units includes the M-630, the M-636 and now the M-640, rated at 3,000,
3,600 and (a beefy) 4,000 hp. 1 viously superceded c-630
r
s and C-636
r
s,the last one is something a
little out of the ordinary.
And just in case you imagine that the ~,1 s and the Cen­
turies are about equivalent, then please pay close attention to the
description which follows. Naturally,the Ms stress modular de­
sign and maximum interchangeability of components. vfuat else would
make sense? And as a complement, there are the four-axle models in
CANADIAN
125
R A I L
the 2,000-2,700 hp. range,which include the basic modular design
features of their six-axle big brothers.
On December 10, 1969,Mr. Henry Valle, President of 111,1-
Worthington, turned over the keys of the first 3,600 hp. unit bui-
It for CP RAIL to ~~. S.M.Gossage,Vice-President of Canadian Pa-
cific and Senior Executive Officer for CP RAIL. This event was a
solid reminder that CP RAIL had ordered some 74 units for a total
value of close to $ 28 million. Mr. Valle commented on the unique­
ness of these units, the model being the only one of Canadian design
on the market and having a better than 85% Canadian content of work­
manship and rnaterials.
Mr. Gossage said that CP RAIL expected to realize signifi­
cant economies with the new units,in powering priority freights in
main-line service between Montreal and Calgary, Alberta. TvlO of the
ne11 units,he said,11ould do the same job as three or four of lOller
horsepmler and do it more reliably and with less maintenance .It was
understood that CP RAILs mechanical department had cooperated with
MU1-Horthington in. the project, providing assistance with the many
important improvements and innovations embodied in the ne,I diesel­
electriC units. The ultimate in cooperation had been received from
the other suppliers: DOFASCO,in their design and production of the
high-adhesion truck; Canadian General Electric Company, for their
part in the supplying of the electrical systems and traction motors.
Apart from the complimentary phrases, the new units did
embody a number of technological improvements, the primary selling
points being:
– a universal chassis developed by MLW-Worthington;
– a new model
251 engine, with high-capacity, water-cooled
turbocharger and steel-cap pistons; .
– a
simplified,single,mechanically-driven blower;
– a fully ducted and filtered electrical cooling and com-
bustion air system;
– a pressurized electrical control compartment;
-DOFASCO HI-AD trucks with lovi weight-transfer char-
acteristics and an improved sensitivity wheel-slip ir.­
dicator system.
Mr. Gossage had said in his remarks that the 3,600 hp.
units would be used on high-speed, main-line freight trains,1hile
the 3,000 hp. types 11Ould be used on coal unit-trains from the
Crmls Nest Pass region (Sparwood,B.C.) to the superport at Roberts
Bank,B.C~ However,he did not make much mention of the single 4,000
hp. unit, speciallY cOmmissioned by CP RAIL,nor did he speculate on
its intended use. But you may be sure that this c-640 has been
built lith something very particular in mind, which is even now in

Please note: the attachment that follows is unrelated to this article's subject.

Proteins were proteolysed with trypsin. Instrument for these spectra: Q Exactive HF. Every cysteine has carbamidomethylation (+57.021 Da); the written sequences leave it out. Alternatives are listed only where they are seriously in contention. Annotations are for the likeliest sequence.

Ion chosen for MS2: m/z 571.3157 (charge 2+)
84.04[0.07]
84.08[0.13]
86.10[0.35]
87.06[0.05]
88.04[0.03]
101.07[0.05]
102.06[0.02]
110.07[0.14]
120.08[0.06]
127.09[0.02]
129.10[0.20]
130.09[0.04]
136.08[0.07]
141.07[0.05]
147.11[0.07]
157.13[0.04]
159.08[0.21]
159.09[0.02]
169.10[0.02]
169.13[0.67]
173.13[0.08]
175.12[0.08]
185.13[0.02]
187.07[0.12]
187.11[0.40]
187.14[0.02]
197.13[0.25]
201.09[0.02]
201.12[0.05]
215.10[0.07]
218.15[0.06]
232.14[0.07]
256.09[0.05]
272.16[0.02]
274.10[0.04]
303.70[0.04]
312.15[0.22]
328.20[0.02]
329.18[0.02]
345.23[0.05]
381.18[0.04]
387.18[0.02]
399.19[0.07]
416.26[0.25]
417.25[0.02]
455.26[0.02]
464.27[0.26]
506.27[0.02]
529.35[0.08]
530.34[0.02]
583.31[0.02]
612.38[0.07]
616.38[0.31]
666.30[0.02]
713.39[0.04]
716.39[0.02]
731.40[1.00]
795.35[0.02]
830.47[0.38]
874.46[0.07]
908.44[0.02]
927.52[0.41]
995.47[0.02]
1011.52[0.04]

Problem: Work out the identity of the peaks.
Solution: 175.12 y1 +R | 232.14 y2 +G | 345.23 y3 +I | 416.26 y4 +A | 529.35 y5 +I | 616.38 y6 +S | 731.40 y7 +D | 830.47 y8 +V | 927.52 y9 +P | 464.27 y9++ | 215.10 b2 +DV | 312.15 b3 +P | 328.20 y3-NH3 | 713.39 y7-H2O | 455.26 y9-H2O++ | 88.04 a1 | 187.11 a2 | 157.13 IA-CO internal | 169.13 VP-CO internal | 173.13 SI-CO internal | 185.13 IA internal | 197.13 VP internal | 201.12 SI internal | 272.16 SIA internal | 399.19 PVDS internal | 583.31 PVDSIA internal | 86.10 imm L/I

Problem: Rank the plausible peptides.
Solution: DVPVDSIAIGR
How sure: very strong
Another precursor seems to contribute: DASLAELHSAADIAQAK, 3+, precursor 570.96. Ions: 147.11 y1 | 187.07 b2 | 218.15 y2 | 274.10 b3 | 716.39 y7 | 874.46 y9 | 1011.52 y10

the process of being investigated.
1Vhile all this ceremony of presentation was going on,MLW­
Worthington .. las being awarded an order from Canadian National Rail­
ways for a further twenty 3,600 hp~ units, for delivery beginning in
the first quarter of 1970. This represented another $ 8-9 million
order for the aggressive Montreal diesel-electric locomotive builder.

CANADIAN
130
R A I L
The 3,000 and 3,600 hp. units for both Canadian railways
are powered by MIM-V.J built 16V251E and 16V25lF diesel engines. The
single 4,000 hp. unit for CP RAIL has an lBV251 engine -the power
plant with the absolutely biggest crankshaft that MLVl Industries is
able to handle at the moment. Bore and stroke of the engines is 9x
lOt inches, 1hich is standard for the 251 s.
Engine revs are 1100 per minute for all three models. The
nef model 165
turbocharger has a watercooled, stainless-steel gas
inlet casing and has a higher pressure ratio and increased after­
cooler capaCity. Actual delivery of the new 4,000 hp. unit from
MLWIndustries was delayed about a week in March,1971,when there was a
failure of the turbocharger. This kept the enthusiasts dangling
for a IIhole ,eek. until the big red unit went into service.
Steel-capped pistons are an improvement in the power as­
sembly. They combine the obvious advantages of greater strength and
wear of steel with the light ,eight of aluminum in the piston body.
The rate of flow of cooling oil through the piston has been increa­
sed substantially. Valve overlap has been modified to provide ad­
ditional cooling of the Jlpower assemblies
Jl
• The Lubricating oil
capacity has been increased by 30% by deepening the engine base and
oil sump. Optional is an auxiliary 150-gallon lube oil tank inte­
grally built into the main underframe,with air-operated transfer
equipment.
The electrical control system by Canadian General Elec­
tric is type E,with solid-state components on plug-in cards, in
standardized Jlbuilding-block
Jl
panels. This greatly facilitates ch­
ange-out and maintenance of these unitized components.
Transition is simple, involving only one event,Vlith full
field operation – a condition which enhances and extends the life of
the traction motor. Maximum performance from the high-adhesion truck